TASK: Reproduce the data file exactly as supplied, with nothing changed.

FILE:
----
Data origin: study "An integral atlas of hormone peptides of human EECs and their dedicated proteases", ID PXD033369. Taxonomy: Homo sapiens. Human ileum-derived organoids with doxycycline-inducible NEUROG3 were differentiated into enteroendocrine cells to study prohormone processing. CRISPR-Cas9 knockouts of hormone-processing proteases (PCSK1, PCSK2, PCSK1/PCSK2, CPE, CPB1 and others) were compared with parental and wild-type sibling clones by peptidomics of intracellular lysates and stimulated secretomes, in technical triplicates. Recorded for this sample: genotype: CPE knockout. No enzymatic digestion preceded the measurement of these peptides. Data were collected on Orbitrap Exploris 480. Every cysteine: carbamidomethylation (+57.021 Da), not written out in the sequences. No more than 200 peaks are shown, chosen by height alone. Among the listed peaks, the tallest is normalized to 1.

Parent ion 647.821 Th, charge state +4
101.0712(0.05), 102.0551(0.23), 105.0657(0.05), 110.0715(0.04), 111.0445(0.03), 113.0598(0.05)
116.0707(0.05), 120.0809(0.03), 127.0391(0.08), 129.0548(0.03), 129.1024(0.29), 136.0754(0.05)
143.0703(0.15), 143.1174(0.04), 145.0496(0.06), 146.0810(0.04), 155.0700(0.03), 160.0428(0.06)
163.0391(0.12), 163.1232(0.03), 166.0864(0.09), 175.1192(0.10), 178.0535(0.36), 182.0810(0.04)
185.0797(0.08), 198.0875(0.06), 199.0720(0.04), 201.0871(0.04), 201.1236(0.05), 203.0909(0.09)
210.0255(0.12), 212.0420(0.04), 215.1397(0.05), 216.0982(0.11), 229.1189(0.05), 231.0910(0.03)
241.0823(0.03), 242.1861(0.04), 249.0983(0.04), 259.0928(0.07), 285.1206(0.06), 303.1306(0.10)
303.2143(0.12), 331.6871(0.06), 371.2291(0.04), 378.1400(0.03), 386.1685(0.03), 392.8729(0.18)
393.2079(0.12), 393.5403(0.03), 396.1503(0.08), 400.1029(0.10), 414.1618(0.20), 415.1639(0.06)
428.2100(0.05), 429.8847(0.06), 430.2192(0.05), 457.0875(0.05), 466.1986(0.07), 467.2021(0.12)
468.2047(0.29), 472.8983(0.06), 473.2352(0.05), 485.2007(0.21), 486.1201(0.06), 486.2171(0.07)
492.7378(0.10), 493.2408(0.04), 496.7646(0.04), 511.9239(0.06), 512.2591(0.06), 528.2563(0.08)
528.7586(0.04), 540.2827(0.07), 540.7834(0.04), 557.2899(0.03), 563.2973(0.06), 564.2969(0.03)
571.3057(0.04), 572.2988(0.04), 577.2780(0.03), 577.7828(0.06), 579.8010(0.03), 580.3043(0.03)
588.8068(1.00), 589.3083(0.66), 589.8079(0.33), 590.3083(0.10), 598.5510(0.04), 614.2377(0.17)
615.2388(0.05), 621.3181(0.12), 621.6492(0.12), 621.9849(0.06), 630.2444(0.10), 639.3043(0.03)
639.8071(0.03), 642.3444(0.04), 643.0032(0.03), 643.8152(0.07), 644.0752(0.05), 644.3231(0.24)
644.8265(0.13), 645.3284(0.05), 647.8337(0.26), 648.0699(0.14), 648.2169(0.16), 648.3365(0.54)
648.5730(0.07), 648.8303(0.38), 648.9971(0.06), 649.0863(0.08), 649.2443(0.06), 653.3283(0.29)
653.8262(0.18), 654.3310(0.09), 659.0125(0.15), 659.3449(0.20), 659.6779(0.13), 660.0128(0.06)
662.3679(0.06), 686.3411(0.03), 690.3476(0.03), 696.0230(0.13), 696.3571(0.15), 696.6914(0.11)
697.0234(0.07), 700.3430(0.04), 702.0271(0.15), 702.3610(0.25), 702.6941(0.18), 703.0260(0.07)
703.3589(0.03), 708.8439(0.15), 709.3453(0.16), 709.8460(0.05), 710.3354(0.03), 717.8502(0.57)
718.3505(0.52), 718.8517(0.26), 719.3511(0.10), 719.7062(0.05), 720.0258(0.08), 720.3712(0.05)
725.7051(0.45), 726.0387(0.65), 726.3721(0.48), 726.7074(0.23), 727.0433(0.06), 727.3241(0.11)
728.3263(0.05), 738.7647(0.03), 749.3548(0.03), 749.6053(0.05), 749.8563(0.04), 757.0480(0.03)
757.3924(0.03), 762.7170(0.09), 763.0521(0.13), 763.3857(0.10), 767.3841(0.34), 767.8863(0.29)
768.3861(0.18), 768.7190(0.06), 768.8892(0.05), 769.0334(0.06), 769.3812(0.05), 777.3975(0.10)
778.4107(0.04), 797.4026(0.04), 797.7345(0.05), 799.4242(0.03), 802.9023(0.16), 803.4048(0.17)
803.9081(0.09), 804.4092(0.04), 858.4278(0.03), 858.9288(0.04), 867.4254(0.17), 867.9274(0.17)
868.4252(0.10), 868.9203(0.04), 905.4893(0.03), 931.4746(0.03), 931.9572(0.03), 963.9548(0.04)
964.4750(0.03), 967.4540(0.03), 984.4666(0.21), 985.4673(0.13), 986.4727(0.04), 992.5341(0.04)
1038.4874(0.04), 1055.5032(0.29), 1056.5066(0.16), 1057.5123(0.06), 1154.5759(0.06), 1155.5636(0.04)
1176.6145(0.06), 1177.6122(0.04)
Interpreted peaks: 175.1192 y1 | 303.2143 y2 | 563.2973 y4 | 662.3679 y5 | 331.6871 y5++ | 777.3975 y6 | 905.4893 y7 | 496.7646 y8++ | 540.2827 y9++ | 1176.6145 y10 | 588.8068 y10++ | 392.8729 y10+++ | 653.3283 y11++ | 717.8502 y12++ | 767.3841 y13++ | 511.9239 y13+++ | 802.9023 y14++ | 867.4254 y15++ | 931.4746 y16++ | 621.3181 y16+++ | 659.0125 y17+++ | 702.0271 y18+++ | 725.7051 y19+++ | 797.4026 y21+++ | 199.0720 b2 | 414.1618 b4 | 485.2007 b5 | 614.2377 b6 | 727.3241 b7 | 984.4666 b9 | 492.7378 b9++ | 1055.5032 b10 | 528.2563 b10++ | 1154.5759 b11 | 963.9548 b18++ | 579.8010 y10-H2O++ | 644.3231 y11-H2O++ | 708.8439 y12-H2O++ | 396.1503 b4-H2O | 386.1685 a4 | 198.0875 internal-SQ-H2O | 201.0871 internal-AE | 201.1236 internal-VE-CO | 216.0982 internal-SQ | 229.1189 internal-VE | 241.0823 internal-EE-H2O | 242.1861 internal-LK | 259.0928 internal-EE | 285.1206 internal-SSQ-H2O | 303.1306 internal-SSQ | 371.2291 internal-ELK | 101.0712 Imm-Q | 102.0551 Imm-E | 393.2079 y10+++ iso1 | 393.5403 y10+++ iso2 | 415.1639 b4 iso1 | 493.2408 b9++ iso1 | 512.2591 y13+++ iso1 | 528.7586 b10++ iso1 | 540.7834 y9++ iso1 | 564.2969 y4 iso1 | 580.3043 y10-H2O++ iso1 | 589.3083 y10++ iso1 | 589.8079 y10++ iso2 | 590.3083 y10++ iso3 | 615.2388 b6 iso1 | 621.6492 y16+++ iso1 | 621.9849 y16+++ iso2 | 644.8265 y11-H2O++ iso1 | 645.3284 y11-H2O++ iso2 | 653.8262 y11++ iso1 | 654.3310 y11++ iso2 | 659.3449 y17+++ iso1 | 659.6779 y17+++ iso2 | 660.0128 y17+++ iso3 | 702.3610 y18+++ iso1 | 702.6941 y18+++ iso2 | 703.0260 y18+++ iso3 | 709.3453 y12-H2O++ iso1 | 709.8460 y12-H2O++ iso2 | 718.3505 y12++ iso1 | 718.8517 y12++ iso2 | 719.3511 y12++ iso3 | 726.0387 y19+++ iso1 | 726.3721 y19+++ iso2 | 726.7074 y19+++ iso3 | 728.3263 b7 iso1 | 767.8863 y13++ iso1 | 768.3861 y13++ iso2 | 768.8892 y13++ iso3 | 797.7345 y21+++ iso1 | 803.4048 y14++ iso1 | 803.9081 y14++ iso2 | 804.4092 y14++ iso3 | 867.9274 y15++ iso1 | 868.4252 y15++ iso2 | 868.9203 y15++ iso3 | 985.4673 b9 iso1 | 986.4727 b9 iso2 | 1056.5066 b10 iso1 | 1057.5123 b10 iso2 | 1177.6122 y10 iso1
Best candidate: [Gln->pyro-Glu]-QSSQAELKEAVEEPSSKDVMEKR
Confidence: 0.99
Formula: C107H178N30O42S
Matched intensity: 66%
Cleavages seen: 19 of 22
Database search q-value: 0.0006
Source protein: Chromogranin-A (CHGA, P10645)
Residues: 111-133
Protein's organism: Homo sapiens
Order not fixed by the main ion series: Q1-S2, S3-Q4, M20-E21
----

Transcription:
Data origin: study "An integral atlas of hormone peptides of human EECs and their dedicated proteases", ID PXD033369. Taxonomy: Homo sapiens. Human ileum-derived organoids with doxycycline-inducible NEUROG3 were differentiated into enteroendocrine cells to study prohormone processing. CRISPR-Cas9 knockouts of hormone-processing proteases (PCSK1, PCSK2, PCSK1/PCSK2, CPE, CPB1 and others) were compared with parental and wild-type sibling clones by peptidomics of intracellular lysates and stimulated secretomes, in technical triplicates. Recorded for this sample: genotype: CPE knockout. No enzymatic digestion preceded the measurement of these peptides. Data were collected on Orbitrap Exploris 480. Every cysteine: carbamidomethylation (+57.021 Da), not written out in the sequences. No more than 200 peaks are shown, chosen by height alone. Among the listed peaks, the tallest is normalized to 1.

Parent ion 647.821 Th, charge state +4
101.0712(0.05), 102.0551(0.23), 105.0657(0.05), 110.0715(0.04), 111.0445(0.03), 113.0598(0.05)
116.0707(0.05), 120.0809(0.03), 127.0391(0.08), 129.0548(0.03), 129.1024(0.29), 136.0754(0.05)
143.0703(0.15), 143.1174(0.04), 145.0496(0.06), 146.0810(0.04), 155.0700(0.03), 160.0428(0.06)
163.0391(0.12), 163.1232(0.03), 166.0864(0.09), 175.1192(0.10), 178.0535(0.36), 182.0810(0.04)
185.0797(0.08), 198.0875(0.06), 199.0720(0.04), 201.0871(0.04), 201.1236(0.05), 203.0909(0.09)
210.0255(0.12), 212.0420(0.04), 215.1397(0.05), 216.0982(0.11), 229.1189(0.05), 231.0910(0.03)
241.0823(0.03), 242.1861(0.04), 249.0983(0.04), 259.0928(0.07), 285.1206(0.06), 303.1306(0.10)
303.2143(0.12), 331.6871(0.06), 371.2291(0.04), 378.1400(0.03), 386.1685(0.03), 392.8729(0.18)
393.2079(0.12), 393.5403(0.03), 396.1503(0.08), 400.1029(0.10), 414.1618(0.20), 415.1639(0.06)
428.2100(0.05), 429.8847(0.06), 430.2192(0.05), 457.0875(0.05), 466.1986(0.07), 467.2021(0.12)
468.2047(0.29), 472.8983(0.06), 473.2352(0.05), 485.2007(0.21), 486.1201(0.06), 486.2171(0.07)
492.7378(0.10), 493.2408(0.04), 496.7646(0.04), 511.9239(0.06), 512.2591(0.06), 528.2563(0.08)
528.7586(0.04), 540.2827(0.07), 540.7834(0.04), 557.2899(0.03), 563.2973(0.06), 564.2969(0.03)
571.3057(0.04), 572.2988(0.04), 577.2780(0.03), 577.7828(0.06), 579.8010(0.03), 580.3043(0.03)
588.8068(1.00), 589.3083(0.66), 589.8079(0.33), 590.3083(0.10), 598.5510(0.04), 614.2377(0.17)
615.2388(0.05), 621.3181(0.12), 621.6492(0.12), 621.9849(0.06), 630.2444(0.10), 639.3043(0.03)
639.8071(0.03), 642.3444(0.04), 643.0032(0.03), 643.8152(0.07), 644.0752(0.05), 644.3231(0.24)
644.8265(0.13), 645.3284(0.05), 647.8337(0.26), 648.0699(0.14), 648.2169(0.16), 648.3365(0.54)
648.5730(0.07), 648.8303(0.38), 648.9971(0.06), 649.0863(0.08), 649.2443(0.06), 653.3283(0.29)
653.8262(0.18), 654.3310(0.09), 659.0125(0.15), 659.3449(0.20), 659.6779(0.13), 660.0128(0.06)
662.3679(0.06), 686.3411(0.03), 690.3476(0.03), 696.0230(0.13), 696.3571(0.15), 696.6914(0.11)
697.0234(0.07), 700.3430(0.04), 702.0271(0.15), 702.3610(0.25), 702.6941(0.18), 703.0260(0.07)
703.3589(0.03), 708.8439(0.15), 709.3453(0.16), 709.8460(0.05), 710.3354(0.03), 717.8502(0.57)
718.3505(0.52), 718.8517(0.26), 719.3511(0.10), 719.7062(0.05), 720.0258(0.08), 720.3712(0.05)
725.7051(0.45), 726.0387(0.65), 726.3721(0.48), 726.7074(0.23), 727.0433(0.06), 727.3241(0.11)
728.3263(0.05), 738.7647(0.03), 749.3548(0.03), 749.6053(0.05), 749.8563(0.04), 757.0480(0.03)
757.3924(0.03), 762.7170(0.09), 763.0521(0.13), 763.3857(0.10), 767.3841(0.34), 767.8863(0.29)
768.3861(0.18), 768.7190(0.06), 768.8892(0.05), 769.0334(0.06), 769.3812(0.05), 777.3975(0.10)
778.4107(0.04), 797.4026(0.04), 797.7345(0.05), 799.4242(0.03), 802.9023(0.16), 803.4048(0.17)
803.9081(0.09), 804.4092(0.04), 858.4278(0.03), 858.9288(0.04), 867.4254(0.17), 867.9274(0.17)
868.4252(0.10), 868.9203(0.04), 905.4893(0.03), 931.4746(0.03), 931.9572(0.03), 963.9548(0.04)
964.4750(0.03), 967.4540(0.03), 984.4666(0.21), 985.4673(0.13), 986.4727(0.04), 992.5341(0.04)
1038.4874(0.04), 1055.5032(0.29), 1056.5066(0.16), 1057.5123(0.06), 1154.5759(0.06), 1155.5636(0.04)
1176.6145(0.06), 1177.6122(0.04)
Interpreted peaks: 175.1192 y1 | 303.2143 y2 | 563.2973 y4 | 662.3679 y5 | 331.6871 y5++ | 777.3975 y6 | 905.4893 y7 | 496.7646 y8++ | 540.2827 y9++ | 1176.6145 y10 | 588.8068 y10++ | 392.8729 y10+++ | 653.3283 y11++ | 717.8502 y12++ | 767.3841 y13++ | 511.9239 y13+++ | 802.9023 y14++ | 867.4254 y15++ | 931.4746 y16++ | 621.3181 y16+++ | 659.0125 y17+++ | 702.0271 y18+++ | 725.7051 y19+++ | 797.4026 y21+++ | 199.0720 b2 | 414.1618 b4 | 485.2007 b5 | 614.2377 b6 | 727.3241 b7 | 984.4666 b9 | 492.7378 b9++ | 1055.5032 b10 | 528.2563 b10++ | 1154.5759 b11 | 963.9548 b18++ | 579.8010 y10-H2O++ | 644.3231 y11-H2O++ | 708.8439 y12-H2O++ | 396.1503 b4-H2O | 386.1685 a4 | 198.0875 internal-SQ-H2O | 201.0871 internal-AE | 201.1236 internal-VE-CO | 216.0982 internal-SQ | 229.1189 internal-VE | 241.0823 internal-EE-H2O | 242.1861 internal-LK | 259.0928 internal-EE | 285.1206 internal-SSQ-H2O | 303.1306 internal-SSQ | 371.2291 internal-ELK | 101.0712 Imm-Q | 102.0551 Imm-E | 393.2079 y10+++ iso1 | 393.5403 y10+++ iso2 | 415.1639 b4 iso1 | 493.2408 b9++ iso1 | 512.2591 y13+++ iso1 | 528.7586 b10++ iso1 | 540.7834 y9++ iso1 | 564.2969 y4 iso1 | 580.3043 y10-H2O++ iso1 | 589.3083 y10++ iso1 | 589.8079 y10++ iso2 | 590.3083 y10++ iso3 | 615.2388 b6 iso1 | 621.6492 y16+++ iso1 | 621.9849 y16+++ iso2 | 644.8265 y11-H2O++ iso1 | 645.3284 y11-H2O++ iso2 | 653.8262 y11++ iso1 | 654.3310 y11++ iso2 | 659.3449 y17+++ iso1 | 659.6779 y17+++ iso2 | 660.0128 y17+++ iso3 | 702.3610 y18+++ iso1 | 702.6941 y18+++ iso2 | 703.0260 y18+++ iso3 | 709.3453 y12-H2O++ iso1 | 709.8460 y12-H2O++ iso2 | 718.3505 y12++ iso1 | 718.8517 y12++ iso2 | 719.3511 y12++ iso3 | 726.0387 y19+++ iso1 | 726.3721 y19+++ iso2 | 726.7074 y19+++ iso3 | 728.3263 b7 iso1 | 767.8863 y13++ iso1 | 768.3861 y13++ iso2 | 768.8892 y13++ iso3 | 797.7345 y21+++ iso1 | 803.4048 y14++ iso1 | 803.9081 y14++ iso2 | 804.4092 y14++ iso3 | 867.9274 y15++ iso1 | 868.4252 y15++ iso2 | 868.9203 y15++ iso3 | 985.4673 b9 iso1 | 986.4727 b9 iso2 | 1056.5066 b10 iso1 | 1057.5123 b10 iso2 | 1177.6122 y10 iso1
Best candidate: [Gln->pyro-Glu]-QSSQAELKEAVEEPSSKDVMEKR
Confidence: 0.99
Formula: C107H178N30O42S
Matched intensity: 66%
Cleavages seen: 19 of 22
Database search q-value: 0.0006
Source protein: Chromogranin-A (CHGA, P10645)
Residues: 111-133
Protein's organism: Homo sapiens
Order not fixed by the main ion series: Q1-S2, S3-Q4, M20-E21